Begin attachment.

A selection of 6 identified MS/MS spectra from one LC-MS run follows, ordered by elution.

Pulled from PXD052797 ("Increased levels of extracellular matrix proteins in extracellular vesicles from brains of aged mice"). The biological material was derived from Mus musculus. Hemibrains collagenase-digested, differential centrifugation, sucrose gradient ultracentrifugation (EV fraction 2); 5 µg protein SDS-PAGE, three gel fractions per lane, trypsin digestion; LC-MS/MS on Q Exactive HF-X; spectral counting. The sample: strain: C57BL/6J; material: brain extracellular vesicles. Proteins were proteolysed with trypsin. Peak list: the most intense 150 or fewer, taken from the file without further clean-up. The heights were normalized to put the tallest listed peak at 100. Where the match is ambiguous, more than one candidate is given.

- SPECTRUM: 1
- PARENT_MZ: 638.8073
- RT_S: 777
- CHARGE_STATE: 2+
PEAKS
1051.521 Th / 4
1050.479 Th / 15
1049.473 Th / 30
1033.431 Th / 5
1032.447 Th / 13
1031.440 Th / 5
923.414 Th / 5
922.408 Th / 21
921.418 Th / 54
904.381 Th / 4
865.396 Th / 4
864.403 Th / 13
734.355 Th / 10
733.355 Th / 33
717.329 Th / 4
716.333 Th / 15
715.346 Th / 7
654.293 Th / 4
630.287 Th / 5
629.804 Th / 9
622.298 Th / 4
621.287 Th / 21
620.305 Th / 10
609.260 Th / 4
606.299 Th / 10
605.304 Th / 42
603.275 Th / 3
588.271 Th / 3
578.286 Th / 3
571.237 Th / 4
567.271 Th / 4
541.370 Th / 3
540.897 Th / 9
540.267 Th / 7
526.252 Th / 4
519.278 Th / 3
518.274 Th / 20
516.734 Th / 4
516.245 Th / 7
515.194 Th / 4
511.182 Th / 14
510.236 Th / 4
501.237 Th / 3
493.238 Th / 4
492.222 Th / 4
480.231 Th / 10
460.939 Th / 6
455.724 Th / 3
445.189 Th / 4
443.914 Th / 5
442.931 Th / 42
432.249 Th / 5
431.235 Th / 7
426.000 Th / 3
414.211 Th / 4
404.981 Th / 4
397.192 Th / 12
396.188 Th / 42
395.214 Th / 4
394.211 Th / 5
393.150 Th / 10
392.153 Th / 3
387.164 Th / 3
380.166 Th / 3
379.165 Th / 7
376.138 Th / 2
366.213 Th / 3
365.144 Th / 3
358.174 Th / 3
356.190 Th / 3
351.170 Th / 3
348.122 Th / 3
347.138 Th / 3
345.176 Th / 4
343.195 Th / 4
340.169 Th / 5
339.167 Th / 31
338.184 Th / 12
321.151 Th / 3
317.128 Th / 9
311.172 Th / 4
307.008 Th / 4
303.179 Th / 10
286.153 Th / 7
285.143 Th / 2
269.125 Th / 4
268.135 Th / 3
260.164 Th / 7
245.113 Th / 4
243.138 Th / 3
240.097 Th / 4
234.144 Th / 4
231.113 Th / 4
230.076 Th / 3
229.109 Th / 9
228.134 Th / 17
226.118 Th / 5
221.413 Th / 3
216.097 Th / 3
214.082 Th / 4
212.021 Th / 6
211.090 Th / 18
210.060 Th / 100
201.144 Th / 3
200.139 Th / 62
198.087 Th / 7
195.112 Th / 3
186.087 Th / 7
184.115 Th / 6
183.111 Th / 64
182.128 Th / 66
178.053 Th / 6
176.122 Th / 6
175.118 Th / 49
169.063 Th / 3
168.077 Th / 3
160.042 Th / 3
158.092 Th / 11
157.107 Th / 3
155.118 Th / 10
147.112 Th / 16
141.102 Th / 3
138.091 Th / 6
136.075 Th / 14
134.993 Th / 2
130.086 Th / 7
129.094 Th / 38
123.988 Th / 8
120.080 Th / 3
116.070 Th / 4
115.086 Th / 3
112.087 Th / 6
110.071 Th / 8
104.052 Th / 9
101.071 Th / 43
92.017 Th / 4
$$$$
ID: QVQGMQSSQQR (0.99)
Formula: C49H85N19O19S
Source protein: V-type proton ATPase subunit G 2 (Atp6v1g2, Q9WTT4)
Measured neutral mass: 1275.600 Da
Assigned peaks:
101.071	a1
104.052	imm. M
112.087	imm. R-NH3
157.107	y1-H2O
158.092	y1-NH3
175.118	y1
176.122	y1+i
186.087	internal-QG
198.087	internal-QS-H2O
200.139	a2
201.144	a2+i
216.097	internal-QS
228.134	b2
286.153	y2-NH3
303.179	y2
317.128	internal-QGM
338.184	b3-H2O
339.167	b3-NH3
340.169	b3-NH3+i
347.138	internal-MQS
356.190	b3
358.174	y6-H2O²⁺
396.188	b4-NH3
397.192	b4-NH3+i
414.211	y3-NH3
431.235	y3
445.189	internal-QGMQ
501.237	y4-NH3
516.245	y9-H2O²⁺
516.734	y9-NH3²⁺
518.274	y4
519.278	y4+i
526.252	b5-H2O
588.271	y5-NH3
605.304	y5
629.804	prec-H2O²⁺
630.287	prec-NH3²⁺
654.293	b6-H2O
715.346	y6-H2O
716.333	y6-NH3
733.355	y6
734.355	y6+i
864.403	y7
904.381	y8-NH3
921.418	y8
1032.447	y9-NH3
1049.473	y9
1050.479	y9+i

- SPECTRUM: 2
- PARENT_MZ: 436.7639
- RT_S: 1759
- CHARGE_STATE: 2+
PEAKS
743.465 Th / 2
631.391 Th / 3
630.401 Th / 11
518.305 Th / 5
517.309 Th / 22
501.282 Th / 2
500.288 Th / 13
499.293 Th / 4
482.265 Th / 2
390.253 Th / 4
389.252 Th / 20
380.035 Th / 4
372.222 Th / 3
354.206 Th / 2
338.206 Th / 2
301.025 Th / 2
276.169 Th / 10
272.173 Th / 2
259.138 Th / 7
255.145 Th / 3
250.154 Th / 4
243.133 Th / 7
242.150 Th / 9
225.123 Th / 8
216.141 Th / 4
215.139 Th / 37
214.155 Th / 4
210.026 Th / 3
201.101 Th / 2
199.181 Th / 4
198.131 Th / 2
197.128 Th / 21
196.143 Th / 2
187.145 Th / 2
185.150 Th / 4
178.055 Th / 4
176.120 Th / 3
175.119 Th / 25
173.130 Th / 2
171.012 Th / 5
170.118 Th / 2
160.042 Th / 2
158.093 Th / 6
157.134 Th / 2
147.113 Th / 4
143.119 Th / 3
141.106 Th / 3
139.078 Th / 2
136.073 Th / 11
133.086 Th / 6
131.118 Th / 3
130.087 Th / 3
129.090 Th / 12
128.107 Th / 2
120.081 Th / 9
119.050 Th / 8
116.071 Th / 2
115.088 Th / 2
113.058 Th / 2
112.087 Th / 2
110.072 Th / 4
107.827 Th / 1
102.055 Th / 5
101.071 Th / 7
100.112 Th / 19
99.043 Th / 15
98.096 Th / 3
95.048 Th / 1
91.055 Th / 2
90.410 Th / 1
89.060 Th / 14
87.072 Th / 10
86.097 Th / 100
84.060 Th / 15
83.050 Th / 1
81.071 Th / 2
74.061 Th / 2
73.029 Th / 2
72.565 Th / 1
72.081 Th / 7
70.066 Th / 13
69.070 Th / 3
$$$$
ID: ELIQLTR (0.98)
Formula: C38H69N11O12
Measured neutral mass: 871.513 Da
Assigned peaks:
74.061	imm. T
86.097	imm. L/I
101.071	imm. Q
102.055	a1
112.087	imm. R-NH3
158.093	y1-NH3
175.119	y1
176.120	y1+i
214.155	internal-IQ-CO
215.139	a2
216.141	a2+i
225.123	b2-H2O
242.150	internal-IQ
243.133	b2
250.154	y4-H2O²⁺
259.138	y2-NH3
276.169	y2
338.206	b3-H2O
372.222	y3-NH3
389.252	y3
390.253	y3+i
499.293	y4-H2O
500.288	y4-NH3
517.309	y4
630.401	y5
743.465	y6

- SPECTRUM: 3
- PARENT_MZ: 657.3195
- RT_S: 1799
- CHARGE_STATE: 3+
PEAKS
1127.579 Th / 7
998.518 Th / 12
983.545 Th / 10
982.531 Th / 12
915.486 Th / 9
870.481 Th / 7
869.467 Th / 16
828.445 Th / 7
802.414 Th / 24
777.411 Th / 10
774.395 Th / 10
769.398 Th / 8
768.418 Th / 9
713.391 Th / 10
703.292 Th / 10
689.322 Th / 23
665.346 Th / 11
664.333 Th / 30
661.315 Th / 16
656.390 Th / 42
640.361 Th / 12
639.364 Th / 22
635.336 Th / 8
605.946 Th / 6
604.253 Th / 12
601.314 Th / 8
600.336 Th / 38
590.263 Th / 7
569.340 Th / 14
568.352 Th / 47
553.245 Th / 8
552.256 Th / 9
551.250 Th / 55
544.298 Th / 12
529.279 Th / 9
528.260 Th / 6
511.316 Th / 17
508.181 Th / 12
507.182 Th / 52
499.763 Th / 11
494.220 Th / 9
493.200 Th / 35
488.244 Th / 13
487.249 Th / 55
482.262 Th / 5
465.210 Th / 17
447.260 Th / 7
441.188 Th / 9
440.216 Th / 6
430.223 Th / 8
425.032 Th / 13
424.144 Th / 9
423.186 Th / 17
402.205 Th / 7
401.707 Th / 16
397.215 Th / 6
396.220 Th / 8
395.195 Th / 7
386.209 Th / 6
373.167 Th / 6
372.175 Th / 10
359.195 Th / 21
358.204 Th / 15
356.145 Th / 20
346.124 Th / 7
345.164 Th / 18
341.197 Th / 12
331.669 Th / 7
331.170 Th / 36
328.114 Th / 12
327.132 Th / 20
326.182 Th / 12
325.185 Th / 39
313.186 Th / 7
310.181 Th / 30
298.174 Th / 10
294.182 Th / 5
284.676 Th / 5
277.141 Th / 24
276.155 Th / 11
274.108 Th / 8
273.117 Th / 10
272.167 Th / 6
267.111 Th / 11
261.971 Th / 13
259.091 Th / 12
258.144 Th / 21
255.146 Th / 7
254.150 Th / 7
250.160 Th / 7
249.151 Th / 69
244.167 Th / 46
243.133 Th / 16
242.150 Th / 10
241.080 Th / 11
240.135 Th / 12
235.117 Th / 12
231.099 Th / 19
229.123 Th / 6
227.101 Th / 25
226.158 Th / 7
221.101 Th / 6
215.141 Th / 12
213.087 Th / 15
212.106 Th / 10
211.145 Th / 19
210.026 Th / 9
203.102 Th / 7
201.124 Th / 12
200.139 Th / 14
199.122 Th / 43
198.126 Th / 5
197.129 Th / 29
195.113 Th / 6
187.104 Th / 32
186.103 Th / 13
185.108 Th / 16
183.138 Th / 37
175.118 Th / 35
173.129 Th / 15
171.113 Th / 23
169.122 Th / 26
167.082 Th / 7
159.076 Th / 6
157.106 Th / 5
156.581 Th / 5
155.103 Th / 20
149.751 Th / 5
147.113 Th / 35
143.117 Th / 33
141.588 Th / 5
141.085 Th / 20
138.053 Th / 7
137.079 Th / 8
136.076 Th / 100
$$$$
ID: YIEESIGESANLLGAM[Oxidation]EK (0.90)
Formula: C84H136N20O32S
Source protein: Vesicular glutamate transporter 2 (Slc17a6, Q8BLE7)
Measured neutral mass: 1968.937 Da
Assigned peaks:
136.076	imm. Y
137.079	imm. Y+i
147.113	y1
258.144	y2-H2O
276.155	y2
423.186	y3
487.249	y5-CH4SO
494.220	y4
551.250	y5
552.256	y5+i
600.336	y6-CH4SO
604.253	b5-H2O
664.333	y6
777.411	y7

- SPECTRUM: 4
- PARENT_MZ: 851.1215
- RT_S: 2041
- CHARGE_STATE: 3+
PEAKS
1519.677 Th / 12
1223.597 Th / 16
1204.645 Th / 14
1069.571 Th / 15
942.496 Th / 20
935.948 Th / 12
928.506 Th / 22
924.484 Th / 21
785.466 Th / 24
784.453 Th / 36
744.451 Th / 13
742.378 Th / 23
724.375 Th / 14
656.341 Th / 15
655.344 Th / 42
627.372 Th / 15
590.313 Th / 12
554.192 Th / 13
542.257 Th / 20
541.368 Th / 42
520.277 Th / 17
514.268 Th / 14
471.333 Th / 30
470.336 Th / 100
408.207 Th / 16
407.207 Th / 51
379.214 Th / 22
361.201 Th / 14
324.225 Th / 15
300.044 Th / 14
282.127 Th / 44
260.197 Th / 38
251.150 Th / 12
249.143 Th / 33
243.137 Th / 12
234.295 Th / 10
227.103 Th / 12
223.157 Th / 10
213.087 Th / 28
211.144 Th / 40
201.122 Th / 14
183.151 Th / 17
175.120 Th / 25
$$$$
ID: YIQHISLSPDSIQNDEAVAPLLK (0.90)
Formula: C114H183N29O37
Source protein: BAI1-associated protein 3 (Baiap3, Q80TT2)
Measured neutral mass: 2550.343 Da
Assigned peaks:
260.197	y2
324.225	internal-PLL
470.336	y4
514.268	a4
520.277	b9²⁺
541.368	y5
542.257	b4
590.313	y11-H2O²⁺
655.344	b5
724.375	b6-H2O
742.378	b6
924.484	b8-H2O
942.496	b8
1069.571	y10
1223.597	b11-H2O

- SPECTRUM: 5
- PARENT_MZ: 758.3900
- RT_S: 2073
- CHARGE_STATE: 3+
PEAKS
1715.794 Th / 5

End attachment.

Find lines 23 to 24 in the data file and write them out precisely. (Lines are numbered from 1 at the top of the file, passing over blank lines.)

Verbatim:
716.333 Th / 15
715.346 Th / 7